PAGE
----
The Network Against Gender Based Violence (NGBV) has organized a two-day sensitization programme for Army Officers and soldiers’ wives on gender-based violence and female genital mutilation (FGM).
The event was held at the Yundum Barracks.
Officially opening the training on behalf of the Chief of Defence Staff of the Gambia Armed Forces (GAF), Brigadier General Ramatoulie D.K Sanneh, the Chief Adviser to the Gender Focal Officer, said the training has come at the right time for families to live in peace and harmony.
Brigadier General Sanneh said GAF under the leadership of the Chief of Defence Staff, is fully ready to work with NGBV. She revealed that they have already established gender offices within their military barracks and are fully equipped with capable people ready to take the responsibility. “However, all these offices established, need logistic support”, she appealed.
She urged participants to make the training interactive, ask questions and share the knowledge gained from the training.
For his part, the Acting National Coordinator of NGBV Mr. Fallu Sowe, said the two day training is meant to discuss issues affecting women and girls. Mr. Sowe said they receive funding through Action Aid International from ‘Amplify Change’, to organize this training.
Speaking on behalf of the Executive Director of Action Aid International-The Gambia, Mrs. Fanta Jatta-Sowe, the Women’s Right Specialist at Action Aid International-The Gambia, said they have done their research and came to the conclusion that the practice of female genital mutilation is not beneficial or useful.
“Usually when you ask people why they practice FGM, the response they give is they don’t want the woman to be promiscuous. We heard people saying that it is a religious obligation, but we have seen people who are Muslims and don’t practice FGM and nobody dares to call them non-Muslims. We therefore, conclude that it is a cultural practice, not a religious obligation”, said Madam Jatta-Sowe.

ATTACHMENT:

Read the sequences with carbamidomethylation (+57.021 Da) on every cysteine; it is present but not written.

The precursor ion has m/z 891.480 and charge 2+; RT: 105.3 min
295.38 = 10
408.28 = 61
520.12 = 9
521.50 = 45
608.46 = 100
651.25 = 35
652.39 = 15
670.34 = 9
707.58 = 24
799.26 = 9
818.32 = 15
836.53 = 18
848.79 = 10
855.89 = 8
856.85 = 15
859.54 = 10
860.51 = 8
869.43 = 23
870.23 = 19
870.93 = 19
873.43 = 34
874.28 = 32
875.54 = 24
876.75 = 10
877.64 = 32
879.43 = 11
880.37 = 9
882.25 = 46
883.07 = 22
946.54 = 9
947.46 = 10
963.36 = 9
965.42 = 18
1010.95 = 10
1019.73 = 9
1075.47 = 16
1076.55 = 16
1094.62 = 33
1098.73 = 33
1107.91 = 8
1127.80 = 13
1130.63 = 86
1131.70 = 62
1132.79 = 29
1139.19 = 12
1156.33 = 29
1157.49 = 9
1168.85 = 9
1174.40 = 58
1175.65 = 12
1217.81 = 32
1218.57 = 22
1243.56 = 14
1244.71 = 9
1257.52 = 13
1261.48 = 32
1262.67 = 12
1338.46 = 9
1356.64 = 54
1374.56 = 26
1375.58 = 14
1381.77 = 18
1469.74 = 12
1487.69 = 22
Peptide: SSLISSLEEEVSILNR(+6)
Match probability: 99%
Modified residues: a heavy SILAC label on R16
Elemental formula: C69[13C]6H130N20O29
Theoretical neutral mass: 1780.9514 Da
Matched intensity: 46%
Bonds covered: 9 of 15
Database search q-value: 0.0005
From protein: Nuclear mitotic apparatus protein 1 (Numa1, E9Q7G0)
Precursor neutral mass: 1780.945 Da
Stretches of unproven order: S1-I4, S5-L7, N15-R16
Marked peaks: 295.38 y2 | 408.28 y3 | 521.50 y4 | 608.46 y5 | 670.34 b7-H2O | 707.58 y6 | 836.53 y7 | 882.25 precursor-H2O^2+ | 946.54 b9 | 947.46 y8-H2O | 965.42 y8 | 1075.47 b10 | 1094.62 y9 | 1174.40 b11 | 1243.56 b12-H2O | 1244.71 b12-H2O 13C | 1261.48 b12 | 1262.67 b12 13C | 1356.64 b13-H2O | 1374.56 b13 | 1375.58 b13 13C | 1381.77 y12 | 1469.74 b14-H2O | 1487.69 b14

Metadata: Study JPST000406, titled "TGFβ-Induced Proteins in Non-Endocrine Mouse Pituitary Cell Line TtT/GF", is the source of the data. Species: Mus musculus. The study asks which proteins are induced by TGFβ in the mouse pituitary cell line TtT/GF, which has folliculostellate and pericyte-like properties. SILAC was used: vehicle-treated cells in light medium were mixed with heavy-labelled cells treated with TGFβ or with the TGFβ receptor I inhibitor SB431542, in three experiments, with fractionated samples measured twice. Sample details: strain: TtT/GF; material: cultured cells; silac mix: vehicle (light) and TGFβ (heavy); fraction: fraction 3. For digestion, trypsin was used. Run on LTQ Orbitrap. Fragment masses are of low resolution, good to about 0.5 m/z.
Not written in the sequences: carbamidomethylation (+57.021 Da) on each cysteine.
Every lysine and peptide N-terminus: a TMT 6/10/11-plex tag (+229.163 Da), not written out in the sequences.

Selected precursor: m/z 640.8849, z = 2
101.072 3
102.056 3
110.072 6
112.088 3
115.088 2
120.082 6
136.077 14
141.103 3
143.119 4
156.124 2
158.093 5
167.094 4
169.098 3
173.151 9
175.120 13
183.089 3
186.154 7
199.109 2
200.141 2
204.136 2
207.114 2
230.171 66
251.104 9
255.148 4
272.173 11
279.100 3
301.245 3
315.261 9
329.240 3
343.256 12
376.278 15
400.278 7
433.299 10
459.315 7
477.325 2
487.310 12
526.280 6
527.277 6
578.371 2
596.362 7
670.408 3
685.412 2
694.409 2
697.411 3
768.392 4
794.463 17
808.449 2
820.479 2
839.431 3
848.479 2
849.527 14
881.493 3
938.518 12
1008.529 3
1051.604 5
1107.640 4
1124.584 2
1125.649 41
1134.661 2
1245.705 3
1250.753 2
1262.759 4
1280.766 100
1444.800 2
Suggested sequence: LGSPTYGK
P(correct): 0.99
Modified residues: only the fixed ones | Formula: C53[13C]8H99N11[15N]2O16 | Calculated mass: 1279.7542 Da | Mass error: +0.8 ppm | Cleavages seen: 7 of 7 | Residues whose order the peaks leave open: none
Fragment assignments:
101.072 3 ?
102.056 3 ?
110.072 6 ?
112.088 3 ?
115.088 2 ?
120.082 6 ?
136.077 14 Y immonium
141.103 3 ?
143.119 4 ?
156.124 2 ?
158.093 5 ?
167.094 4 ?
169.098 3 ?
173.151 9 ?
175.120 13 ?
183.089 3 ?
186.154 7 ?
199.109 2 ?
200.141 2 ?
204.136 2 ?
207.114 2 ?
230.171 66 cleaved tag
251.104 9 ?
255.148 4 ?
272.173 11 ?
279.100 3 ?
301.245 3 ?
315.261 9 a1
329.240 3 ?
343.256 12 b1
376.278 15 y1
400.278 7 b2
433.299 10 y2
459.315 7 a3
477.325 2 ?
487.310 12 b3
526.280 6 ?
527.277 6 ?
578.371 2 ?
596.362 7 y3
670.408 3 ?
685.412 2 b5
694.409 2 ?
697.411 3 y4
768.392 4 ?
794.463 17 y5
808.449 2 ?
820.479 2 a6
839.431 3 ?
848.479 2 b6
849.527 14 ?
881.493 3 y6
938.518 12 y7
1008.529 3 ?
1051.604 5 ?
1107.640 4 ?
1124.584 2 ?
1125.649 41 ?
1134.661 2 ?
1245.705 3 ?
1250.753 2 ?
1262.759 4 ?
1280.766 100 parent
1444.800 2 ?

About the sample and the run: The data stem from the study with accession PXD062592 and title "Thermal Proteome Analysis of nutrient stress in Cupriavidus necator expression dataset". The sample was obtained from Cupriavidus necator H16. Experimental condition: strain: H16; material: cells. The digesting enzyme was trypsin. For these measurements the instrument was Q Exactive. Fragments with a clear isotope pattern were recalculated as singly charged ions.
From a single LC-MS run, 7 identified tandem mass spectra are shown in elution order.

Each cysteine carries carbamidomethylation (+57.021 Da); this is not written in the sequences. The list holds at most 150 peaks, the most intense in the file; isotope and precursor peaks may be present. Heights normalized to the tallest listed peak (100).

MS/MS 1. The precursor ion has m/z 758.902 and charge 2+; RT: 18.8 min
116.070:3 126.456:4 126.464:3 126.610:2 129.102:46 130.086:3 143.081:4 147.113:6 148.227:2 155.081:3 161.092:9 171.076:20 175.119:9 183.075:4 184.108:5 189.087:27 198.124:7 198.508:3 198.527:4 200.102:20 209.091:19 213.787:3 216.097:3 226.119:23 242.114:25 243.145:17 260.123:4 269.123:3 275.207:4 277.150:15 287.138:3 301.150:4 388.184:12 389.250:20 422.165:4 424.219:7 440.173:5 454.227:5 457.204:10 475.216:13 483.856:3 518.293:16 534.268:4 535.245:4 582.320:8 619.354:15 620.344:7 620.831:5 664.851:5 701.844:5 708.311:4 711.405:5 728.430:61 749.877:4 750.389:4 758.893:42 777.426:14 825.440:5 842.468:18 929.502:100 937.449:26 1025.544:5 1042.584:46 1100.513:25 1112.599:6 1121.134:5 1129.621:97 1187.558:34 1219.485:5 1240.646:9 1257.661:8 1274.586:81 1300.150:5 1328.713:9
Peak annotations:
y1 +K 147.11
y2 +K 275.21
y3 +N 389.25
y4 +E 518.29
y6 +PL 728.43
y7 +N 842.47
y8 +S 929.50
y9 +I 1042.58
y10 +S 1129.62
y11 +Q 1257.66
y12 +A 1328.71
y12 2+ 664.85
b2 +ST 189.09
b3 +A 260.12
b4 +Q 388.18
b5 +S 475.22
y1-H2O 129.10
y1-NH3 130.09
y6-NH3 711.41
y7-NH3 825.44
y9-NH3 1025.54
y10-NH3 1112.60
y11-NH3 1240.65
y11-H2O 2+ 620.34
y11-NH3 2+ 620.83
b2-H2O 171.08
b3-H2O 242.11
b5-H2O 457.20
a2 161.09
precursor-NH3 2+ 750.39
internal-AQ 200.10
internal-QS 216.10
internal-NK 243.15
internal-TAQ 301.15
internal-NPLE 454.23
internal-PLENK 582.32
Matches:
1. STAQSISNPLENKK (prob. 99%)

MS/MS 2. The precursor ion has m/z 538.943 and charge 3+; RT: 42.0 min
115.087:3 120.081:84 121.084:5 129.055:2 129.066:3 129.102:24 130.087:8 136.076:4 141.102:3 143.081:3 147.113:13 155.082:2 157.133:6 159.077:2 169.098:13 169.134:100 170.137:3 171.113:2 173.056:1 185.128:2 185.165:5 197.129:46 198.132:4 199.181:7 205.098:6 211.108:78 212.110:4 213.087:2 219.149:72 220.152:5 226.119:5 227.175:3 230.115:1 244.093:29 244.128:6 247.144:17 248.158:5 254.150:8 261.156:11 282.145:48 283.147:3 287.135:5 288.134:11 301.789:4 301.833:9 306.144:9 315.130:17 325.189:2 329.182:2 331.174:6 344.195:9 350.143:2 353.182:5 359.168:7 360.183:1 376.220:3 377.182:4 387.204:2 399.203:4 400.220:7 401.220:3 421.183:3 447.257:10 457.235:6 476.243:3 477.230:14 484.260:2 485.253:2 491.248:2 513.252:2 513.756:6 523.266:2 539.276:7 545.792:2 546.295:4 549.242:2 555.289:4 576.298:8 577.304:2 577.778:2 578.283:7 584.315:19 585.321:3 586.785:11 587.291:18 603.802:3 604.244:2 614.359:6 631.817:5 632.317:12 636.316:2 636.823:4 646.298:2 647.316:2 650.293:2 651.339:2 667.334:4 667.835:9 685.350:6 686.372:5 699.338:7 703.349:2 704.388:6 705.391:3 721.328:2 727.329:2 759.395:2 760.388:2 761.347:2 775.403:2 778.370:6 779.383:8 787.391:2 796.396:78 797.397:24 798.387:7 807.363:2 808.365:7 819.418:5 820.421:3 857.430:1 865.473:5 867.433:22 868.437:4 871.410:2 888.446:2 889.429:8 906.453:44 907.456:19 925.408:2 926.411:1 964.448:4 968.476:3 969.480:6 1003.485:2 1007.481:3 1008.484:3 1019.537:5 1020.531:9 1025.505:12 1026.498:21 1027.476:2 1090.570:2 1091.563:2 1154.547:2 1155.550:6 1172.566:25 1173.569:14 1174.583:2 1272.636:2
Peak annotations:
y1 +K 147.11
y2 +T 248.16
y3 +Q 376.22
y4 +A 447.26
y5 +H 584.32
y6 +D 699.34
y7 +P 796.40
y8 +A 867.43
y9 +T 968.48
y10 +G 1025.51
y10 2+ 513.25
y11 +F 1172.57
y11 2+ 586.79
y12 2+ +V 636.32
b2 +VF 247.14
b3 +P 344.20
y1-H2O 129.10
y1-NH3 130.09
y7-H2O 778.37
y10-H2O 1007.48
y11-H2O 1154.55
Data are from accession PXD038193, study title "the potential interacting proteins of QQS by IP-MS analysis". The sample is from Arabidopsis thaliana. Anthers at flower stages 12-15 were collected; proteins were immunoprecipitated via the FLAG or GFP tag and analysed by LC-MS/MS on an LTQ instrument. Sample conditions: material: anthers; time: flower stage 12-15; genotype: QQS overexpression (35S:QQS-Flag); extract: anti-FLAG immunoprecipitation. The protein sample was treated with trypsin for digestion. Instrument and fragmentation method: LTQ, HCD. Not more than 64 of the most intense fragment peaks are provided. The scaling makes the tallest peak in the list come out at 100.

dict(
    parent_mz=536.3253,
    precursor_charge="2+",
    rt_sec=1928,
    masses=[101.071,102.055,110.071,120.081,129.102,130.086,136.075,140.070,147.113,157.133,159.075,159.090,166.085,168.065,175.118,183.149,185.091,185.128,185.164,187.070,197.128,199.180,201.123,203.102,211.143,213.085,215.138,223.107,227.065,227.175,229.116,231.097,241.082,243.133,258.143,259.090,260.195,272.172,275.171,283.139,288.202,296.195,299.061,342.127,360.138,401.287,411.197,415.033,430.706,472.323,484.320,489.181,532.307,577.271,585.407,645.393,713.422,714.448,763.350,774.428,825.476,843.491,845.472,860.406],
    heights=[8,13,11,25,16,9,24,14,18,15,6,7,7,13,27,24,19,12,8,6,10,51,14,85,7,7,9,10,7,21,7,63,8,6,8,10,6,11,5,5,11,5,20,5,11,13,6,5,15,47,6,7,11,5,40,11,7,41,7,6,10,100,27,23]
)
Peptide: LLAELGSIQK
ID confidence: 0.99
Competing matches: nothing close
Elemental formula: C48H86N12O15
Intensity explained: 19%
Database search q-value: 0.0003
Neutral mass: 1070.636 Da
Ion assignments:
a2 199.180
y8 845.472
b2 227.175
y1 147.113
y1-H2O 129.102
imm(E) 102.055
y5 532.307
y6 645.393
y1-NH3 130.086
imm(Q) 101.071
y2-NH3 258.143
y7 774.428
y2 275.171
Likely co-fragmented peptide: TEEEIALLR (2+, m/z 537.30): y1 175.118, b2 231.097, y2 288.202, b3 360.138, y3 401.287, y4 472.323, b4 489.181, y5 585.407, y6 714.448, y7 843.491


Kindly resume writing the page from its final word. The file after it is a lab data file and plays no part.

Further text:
According to the Action Aid Women’s Right Specialist, people often tell you that is an aged-old tradition that is being passed on from generation to generation. She said it is a tradition that is being done by our great grand-parents but it is harmful and we need to stop it.
She said FGM is not even practiced in Mecca and Medina where the Islamic religion originated from. “FGM is even practiced by those who are not Muslims, so it is a cultural practice not a religious obligation”, she said.
Mrs. Oumie Sissokho-Kinteh, the Deputy Chairperson of NGBV, said they have sensitized both the army officers and their wives. She reiterated the need to target the young people within the barracks too.
This, according to Mrs. Kinteh, will avail the youth who are in the barracks and do not have the opportunity to be in other youth organizations.
“We can organize a days’ session with them, or even an inter-generational dialogue with their parents to come and discuss about some of the pressing issues, especially the issues they are faced with either in their schools or households and this will help”, she said.